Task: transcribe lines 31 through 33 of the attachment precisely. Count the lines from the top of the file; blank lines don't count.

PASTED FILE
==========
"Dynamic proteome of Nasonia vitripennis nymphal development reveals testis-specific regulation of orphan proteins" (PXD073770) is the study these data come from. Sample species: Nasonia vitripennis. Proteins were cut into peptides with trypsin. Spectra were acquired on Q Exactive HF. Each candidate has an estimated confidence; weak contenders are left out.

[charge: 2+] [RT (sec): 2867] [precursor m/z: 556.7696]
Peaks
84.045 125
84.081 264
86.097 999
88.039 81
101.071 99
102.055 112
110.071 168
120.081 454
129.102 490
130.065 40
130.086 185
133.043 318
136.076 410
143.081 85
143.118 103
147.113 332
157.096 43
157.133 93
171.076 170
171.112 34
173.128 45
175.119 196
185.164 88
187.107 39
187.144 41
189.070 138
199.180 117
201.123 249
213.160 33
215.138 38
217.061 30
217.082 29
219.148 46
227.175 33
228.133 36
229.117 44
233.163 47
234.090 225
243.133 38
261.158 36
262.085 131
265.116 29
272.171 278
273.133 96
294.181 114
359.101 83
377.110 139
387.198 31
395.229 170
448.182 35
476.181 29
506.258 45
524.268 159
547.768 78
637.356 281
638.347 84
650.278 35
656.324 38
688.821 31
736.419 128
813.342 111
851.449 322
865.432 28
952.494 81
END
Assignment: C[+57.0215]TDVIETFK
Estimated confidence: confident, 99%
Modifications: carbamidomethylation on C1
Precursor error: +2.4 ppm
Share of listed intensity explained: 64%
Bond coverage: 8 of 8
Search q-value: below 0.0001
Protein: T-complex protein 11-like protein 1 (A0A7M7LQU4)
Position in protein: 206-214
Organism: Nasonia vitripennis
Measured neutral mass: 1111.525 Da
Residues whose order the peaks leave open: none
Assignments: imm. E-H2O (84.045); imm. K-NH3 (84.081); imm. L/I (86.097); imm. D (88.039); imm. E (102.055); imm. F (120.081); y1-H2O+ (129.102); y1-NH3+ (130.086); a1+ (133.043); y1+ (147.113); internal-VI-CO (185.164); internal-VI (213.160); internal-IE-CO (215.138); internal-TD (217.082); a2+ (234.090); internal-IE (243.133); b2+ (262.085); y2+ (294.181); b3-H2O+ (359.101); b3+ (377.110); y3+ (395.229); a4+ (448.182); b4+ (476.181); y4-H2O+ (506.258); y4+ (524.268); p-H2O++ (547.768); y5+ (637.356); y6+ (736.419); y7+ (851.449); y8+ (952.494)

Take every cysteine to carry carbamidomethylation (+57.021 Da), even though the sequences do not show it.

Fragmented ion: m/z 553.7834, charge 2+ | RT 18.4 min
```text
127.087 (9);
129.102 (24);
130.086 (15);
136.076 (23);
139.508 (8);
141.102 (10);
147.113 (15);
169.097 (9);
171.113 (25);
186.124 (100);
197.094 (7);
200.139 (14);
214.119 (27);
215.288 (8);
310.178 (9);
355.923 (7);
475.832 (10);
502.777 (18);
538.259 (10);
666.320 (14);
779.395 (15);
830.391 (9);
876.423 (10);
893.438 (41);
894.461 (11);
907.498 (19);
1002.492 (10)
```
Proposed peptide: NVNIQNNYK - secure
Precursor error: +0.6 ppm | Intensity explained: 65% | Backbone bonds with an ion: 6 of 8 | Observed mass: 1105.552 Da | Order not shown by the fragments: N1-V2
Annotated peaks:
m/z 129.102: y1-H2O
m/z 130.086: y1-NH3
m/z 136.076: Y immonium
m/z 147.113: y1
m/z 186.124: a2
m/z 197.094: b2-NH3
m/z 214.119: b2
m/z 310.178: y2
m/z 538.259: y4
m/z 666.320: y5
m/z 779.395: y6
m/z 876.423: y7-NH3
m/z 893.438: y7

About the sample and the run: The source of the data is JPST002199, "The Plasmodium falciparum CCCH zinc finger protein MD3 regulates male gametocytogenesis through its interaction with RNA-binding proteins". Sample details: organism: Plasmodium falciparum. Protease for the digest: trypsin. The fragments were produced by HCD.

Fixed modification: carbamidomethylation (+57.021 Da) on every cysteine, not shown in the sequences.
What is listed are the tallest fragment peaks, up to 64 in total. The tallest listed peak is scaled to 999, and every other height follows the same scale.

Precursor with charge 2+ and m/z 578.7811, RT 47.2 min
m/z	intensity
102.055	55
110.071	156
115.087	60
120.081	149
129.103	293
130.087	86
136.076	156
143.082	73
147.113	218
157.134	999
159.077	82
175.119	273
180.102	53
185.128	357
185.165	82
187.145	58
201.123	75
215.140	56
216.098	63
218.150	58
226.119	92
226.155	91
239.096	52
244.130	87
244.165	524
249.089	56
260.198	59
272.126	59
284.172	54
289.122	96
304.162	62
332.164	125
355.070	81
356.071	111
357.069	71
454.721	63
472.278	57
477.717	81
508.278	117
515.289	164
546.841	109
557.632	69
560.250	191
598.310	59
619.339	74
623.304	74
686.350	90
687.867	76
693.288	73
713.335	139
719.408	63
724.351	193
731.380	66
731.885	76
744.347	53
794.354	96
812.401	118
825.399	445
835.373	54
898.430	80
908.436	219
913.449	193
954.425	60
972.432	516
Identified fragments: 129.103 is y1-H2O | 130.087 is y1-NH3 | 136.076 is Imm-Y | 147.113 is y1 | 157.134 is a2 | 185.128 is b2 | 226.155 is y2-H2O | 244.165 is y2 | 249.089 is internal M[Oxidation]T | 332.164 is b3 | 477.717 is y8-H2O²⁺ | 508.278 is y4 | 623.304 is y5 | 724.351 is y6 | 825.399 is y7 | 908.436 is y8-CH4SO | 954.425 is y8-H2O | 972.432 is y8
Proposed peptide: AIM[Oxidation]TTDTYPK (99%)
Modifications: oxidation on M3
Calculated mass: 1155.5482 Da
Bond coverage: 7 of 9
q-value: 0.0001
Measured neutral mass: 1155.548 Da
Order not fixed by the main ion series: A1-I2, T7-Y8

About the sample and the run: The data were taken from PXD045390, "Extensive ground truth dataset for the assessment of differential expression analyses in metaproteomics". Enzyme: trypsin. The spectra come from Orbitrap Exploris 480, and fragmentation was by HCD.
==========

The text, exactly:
201.123 249
213.160 33
215.138 38